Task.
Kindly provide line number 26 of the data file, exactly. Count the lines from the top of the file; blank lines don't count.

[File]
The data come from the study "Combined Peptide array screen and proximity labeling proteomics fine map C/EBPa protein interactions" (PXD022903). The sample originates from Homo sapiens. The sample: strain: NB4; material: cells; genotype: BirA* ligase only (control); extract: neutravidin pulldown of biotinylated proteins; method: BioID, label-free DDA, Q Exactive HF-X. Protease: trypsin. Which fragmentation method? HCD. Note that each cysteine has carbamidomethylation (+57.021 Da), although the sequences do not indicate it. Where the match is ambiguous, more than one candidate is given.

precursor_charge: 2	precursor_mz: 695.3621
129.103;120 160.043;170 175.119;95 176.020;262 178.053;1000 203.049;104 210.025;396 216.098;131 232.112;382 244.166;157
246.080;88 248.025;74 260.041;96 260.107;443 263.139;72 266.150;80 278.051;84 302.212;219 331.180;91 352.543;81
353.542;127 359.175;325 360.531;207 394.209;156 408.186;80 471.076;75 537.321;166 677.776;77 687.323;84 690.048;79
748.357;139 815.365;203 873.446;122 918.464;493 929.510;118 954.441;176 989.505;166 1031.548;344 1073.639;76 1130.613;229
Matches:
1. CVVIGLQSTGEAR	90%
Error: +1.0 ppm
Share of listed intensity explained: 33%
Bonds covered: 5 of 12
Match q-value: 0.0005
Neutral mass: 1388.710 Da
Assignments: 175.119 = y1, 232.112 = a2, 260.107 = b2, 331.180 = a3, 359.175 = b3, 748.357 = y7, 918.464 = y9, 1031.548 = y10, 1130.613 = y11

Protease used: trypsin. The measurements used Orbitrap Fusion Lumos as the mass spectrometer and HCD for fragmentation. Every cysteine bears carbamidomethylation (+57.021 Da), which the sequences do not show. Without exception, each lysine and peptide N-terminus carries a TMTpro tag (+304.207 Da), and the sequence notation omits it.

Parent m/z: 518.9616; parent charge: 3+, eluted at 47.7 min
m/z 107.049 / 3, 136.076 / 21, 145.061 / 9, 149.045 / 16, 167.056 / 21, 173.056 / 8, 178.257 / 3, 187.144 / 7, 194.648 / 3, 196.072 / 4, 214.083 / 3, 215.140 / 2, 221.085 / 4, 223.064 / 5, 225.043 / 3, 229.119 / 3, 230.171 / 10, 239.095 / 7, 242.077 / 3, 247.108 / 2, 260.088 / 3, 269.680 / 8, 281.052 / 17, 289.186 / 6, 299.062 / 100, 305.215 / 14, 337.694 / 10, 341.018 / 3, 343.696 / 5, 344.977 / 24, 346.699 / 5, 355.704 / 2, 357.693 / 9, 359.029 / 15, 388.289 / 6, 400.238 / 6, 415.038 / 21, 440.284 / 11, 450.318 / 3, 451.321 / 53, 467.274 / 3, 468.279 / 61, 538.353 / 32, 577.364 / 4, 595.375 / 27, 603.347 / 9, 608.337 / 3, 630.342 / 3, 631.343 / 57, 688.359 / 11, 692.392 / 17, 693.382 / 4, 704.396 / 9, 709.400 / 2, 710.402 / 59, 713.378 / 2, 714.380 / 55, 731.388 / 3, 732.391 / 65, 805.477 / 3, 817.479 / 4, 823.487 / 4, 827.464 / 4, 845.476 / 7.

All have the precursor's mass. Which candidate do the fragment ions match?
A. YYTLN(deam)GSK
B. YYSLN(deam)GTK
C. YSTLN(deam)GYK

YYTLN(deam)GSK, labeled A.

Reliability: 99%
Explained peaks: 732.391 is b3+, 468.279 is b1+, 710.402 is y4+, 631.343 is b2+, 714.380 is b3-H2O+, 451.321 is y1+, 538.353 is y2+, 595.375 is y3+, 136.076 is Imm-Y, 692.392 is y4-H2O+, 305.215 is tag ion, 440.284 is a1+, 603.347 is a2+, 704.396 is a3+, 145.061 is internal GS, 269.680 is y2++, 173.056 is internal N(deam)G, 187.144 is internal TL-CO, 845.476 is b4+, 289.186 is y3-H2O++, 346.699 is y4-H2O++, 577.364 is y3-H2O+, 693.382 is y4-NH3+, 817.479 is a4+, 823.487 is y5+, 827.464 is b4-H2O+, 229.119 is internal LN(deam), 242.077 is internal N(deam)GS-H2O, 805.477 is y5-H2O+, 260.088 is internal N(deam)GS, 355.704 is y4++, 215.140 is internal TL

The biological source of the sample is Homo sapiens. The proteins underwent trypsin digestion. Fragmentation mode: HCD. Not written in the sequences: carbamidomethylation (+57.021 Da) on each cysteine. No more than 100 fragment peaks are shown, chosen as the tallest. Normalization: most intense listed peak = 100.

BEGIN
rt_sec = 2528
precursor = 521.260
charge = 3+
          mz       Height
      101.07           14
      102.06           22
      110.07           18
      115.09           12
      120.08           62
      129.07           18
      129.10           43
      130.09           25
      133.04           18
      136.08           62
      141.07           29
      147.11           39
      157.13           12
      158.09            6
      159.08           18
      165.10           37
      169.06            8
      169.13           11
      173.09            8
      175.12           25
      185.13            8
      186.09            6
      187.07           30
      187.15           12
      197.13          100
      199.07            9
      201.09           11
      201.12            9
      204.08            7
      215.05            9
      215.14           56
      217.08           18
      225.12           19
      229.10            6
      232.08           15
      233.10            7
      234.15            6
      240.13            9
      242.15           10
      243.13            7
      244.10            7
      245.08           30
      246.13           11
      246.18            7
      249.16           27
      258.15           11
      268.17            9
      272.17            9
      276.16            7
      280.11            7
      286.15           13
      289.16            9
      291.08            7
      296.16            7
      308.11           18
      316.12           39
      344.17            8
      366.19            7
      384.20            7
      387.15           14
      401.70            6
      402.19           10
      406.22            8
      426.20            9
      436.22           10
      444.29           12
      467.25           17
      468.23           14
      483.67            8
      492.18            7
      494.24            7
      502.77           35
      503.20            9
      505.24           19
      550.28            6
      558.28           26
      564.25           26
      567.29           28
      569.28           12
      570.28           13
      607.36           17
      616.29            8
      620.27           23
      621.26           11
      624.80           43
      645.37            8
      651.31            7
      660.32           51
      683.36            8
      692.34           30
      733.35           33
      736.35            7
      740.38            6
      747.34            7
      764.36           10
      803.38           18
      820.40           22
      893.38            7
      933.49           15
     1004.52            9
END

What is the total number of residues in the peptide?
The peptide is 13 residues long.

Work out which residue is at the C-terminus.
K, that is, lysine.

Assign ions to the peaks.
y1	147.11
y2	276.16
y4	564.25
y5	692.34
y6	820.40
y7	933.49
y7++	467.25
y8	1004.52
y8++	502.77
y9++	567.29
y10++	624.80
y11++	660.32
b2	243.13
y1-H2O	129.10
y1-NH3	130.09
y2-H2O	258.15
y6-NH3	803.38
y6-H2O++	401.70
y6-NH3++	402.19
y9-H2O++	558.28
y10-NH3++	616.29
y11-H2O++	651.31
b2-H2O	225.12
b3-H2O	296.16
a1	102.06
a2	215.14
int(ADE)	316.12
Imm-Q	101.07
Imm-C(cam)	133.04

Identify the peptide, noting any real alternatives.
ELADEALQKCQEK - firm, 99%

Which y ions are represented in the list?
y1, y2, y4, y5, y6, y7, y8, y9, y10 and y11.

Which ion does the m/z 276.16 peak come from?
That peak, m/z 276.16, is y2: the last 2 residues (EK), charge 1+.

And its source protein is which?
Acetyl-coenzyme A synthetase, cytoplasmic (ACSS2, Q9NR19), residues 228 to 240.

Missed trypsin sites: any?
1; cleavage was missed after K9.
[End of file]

BEGIN